My husband grew up participating in a neighborhood swim team. So when we moved into our current neighborhood, he was eager to sign our daughter up as soon as she was of the eligible age. Last year she and I both experienced our first swim meet ever. It was loud, crowded, exhausting but also lot of fun.
I was so clueless to swim competition lingo that I unknowingly agreed for my 6-year-old daughter to swim up with the 13 and 14 year old girls. Some relays just need a body in the pool for the team to complete a relay, and she was the extra body. Because she was not yet a strong swimmer, my husband was very worried but by the time he knew, the lineup was complete. We decided to keep her in the relay.
The relay began and our daughter, who was a good seven years younger than the other girls on both teams, was the anchor for our team. Not only was she the last one in the pool, but she had to stop every three feet and hold the ropes. It was her last race of the night, she had not built up her endurance and she was exhausted.
As a mom, I became anxious watching her swim her last lap very tired through the deep end of the pool struggling to make it the final few feet. I was also anxious that she would become aware that she was the last one the pool by a long shot. Although it was very clear to the older girls that they were not going to win the race, they began cheering very loudly for our daughter. The momentum spread and both teams started shouting her name and cheering her on to finish. When she finished the girls high-fived and congratulated our daughter. Our daughter was not only unaware that she came in last, but she was beaming from the feeling of being cheered on by her team.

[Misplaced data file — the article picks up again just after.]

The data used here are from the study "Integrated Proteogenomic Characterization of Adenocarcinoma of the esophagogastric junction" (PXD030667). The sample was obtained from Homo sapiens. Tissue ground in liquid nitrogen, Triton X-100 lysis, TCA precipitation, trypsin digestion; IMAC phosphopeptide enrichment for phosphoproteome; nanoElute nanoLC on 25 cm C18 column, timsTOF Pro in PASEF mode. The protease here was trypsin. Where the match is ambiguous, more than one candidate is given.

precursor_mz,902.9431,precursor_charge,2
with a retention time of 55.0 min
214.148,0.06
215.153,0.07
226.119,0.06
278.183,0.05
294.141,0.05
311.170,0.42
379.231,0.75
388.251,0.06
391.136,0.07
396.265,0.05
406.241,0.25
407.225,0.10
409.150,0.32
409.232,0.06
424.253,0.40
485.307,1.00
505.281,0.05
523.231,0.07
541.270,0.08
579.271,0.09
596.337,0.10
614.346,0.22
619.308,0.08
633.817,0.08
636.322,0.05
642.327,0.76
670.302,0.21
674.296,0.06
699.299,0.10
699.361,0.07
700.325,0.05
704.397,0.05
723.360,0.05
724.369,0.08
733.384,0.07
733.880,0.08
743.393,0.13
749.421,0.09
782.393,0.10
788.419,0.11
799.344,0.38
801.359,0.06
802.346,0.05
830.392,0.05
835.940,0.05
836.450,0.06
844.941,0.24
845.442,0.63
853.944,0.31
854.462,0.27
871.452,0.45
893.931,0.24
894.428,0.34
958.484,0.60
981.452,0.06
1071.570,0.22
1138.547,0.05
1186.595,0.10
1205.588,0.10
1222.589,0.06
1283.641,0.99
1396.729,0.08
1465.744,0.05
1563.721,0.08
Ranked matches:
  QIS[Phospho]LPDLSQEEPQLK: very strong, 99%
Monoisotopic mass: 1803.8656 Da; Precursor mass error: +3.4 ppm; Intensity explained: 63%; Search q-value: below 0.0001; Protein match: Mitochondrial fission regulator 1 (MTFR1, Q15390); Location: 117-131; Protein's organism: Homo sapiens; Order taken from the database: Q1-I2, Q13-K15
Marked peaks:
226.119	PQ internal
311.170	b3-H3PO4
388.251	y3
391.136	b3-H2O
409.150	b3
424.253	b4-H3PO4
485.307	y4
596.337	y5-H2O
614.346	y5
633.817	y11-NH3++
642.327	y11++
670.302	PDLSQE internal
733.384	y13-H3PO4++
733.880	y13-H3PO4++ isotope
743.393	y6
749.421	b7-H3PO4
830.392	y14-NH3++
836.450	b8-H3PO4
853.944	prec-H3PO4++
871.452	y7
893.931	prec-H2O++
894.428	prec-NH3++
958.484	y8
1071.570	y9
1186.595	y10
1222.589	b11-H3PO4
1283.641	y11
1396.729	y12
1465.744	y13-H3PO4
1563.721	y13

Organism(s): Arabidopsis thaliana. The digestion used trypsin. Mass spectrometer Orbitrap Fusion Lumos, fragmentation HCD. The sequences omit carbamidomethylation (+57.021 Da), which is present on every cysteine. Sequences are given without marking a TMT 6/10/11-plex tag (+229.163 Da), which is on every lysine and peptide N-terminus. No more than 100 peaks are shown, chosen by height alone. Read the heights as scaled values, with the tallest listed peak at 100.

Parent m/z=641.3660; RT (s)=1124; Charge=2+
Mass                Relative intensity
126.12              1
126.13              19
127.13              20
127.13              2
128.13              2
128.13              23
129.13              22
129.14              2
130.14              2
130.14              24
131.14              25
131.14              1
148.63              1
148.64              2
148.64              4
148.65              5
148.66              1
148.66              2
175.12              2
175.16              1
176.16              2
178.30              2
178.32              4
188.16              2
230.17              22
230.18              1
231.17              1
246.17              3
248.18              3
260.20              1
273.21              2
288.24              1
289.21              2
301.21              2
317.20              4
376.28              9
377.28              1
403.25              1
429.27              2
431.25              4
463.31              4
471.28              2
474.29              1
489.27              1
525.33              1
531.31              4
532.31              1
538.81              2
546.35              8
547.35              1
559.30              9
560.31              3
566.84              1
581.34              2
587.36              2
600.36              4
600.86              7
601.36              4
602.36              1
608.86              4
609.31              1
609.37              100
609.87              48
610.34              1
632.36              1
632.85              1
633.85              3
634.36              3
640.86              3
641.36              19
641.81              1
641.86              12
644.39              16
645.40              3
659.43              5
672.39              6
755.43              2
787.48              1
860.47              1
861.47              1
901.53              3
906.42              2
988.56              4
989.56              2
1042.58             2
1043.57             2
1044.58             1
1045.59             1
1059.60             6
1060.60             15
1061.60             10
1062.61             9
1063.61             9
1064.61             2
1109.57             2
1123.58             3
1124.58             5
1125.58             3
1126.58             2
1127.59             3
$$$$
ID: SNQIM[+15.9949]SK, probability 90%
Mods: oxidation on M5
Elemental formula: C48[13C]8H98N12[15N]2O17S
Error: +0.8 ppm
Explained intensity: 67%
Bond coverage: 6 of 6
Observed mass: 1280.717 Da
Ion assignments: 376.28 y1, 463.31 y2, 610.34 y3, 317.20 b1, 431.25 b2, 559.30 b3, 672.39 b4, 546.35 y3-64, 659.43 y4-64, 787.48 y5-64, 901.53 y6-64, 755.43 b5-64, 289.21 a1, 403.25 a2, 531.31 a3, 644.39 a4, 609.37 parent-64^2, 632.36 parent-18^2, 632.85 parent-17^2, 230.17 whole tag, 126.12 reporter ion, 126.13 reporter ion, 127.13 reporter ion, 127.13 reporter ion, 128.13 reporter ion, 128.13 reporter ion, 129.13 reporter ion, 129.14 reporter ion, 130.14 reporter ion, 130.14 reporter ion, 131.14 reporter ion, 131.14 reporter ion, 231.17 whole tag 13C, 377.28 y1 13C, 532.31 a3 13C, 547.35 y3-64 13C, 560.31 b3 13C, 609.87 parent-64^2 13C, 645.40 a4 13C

After that moment, our daughter was hooked. Her endurance improved with every practice and by the end of the season she was able to swim the length of the pool without stopping. Along the way, my husband and I got to meet other neighbor parents that we had not had a chance to meet. Swim team also allowed our daughter to make some new friends in the neighborhood.
Honestly, swim team is a lot of work. We have daily morning practices and swim meets that we help set up, run and clean up each week. Why do we do swim team? It has made our kids become stronger swimmers, it has helped us build community within our neighborhood and it burns a lot of energy. Our kids are up before seven every day and are full of energy, so what better place for them to expend it than in the pool first thing in the morning?
Writer Bio: Summer Bolte
I spend most of my time and days with my three kids, husband and dog. My kids frequently play near me as I garden, cook, DIY and volunteer. My most unusual paying job has to be feeding fruit flies in a research lab, and my most fulfilling job was being an oncology nurse for seven years.